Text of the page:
Are You Ready to Leeeeeeeeeeeead????!!!!

The lights went out.

Suddenly music blared and spotlights raced across the room. "Are you ready to RUMBLLLLLE?!!!" a voice boomed then introduced the starting line-up as, one by one, players in jerseys glided across the...carpet.
This was no hockey game, and we weren't in an ice arena, but in the community room of Barnesville's Wells Fargo Bank building.

Our players? They were a team, but one made up of some of the newest members of Leadership Barnesville. It was project presentation night, and those gathered in the room were there to hear about or to present the four community projects that the Leadership Barnesville participants had been working on since they came together last September.

Eighteen participants make up this year's group, which happens to be the 10th year of graduates. Just under 200 people have taken part in the program. That's a lot of leadership power in a town of just over 2,500.

Leadership Barnesville is a six-month, skills-based leadership program where participants learn skills and gain perspectives that they can use in the community, their jobs and their family. West Central Initiative provides a leadership grant to help fund each class.

Some of the sessions include team building, conflict resolution, leadership styles and generational thinking.

The small-team projects worked as a lab for members to apply their newly minted skills to specific community issues.

This night, the four presentation groups focused on Business Development, Youth Engagement, Health and Wellness, and Parks and Recreation. The Barnesville Area Community Fund, which is administered by West Central Initiative, gave each group $250 seed money and the opportunity for further fundraising.

While these were the groups' formal presentations, many residents were already familiar with the projects. "What's exciting about this class is you've made a real difference to Barnesville," said Karen Lauer, executive director of the Barnesville Economic Development Authority and Leadership Barnesville coordinator.

As part of their presentations, the participants discussed each of their learning styles as well as their stretch goals that encourage them to work outside of their comfort zones. After each presentation, a panel of community foundation board members asked questions.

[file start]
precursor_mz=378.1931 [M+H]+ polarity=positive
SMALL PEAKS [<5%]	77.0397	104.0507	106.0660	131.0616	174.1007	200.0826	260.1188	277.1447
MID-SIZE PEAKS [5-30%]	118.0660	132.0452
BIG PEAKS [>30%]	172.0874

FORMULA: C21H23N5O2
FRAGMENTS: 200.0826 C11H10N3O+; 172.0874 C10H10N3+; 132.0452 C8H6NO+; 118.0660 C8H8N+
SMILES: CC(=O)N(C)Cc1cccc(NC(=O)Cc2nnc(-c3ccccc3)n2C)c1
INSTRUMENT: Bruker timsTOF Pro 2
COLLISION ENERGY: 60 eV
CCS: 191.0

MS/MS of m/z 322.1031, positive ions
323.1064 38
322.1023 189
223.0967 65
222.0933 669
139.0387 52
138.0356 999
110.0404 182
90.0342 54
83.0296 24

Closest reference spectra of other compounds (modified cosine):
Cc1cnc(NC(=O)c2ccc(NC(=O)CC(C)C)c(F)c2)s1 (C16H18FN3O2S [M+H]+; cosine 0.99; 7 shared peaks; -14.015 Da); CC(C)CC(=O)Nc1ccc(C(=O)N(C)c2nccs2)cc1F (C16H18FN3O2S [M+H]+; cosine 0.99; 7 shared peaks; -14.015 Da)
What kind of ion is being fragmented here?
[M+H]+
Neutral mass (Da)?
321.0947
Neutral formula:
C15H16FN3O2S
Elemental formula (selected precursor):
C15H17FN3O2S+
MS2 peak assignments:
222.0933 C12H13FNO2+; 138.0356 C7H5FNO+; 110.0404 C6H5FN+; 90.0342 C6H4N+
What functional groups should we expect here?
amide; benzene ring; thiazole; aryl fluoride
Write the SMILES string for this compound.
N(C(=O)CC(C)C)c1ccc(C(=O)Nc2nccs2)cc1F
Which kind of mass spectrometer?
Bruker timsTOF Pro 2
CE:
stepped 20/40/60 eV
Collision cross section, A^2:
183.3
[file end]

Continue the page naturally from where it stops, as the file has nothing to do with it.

Community projects made an impact

Our "hockey" players were actually members of the Parks & Rec group. Their goal was to promote outdoor recreational ice skating and ice hockey in Barnesville. They collected and sharpened 60 pairs of donated figure and hockey skates, and built shelving in the city rink warming house to store and display them. Residents could then borrow the skates. "We saw young families who didn't want to make a huge investment [in skating equipment]. This allowed them to try out the sports," a presenter explained. The team also provided new hockey nets.
The Health and Wellness group's goal was to promote overall community health. That's a pretty tall order, but the team came up with a simple and exceedingly helpful idea: they would mark out two distance routes in town, a 3.2- and a 5-mile route for running, walking and biking. The group created a map, which was added to the city website and to the Barnesville Parks & Rec brochure. They also helped develop signage that will be installed along the routes by the public works department.

The Youth Engagement team decided to raise funds for youth activities. But which one? They realized that when it came to school fundraising, the arts were often overlooked. In particular, the theatre department was in dire need of new microphones. With a problem for the creative arts came a creative solution: "Bail Out the Arts." On a bitterly cold day in February, 20 high school students were "arrested" and brought to Barnesville's historic old jail museum where residents could stop by with donations to help "bail out" the prisoners. Old-timey wanted posters mixed with new-fangled social media to help promote their cause to raise $2,000. As part of the evening's presentation, the group handed an oversized check of $2,226.59 to a very enthusiastic head of the high school arts department.

EDA booth at Business After HoursThe Business Development team wanted a way for residents to learn more about the businesses in town--many of which they didn't know existed prior to Leadership Barnesville, especially the home-based businesses. So they developed Business After Hours, a networking event held at the Galaxie Supper Club and Sports Bar one recent evening. Businesses were invited to set up booths to promote their products and services. Fifteen businesses took part. The team charged a fee per booth so funds would be available to continue this event into the future. 
City Council Member Richard Sylvester was on hand to provide some words of encouragement to the Leadership Barnesville class, as well as some advice, such as the importance of listening to residents' needs and the art of compromise. "I have learned so much this evening," he said. "I am really encouraged that I can look over all of you and know that someone will be taking my place who will be confident and will do well."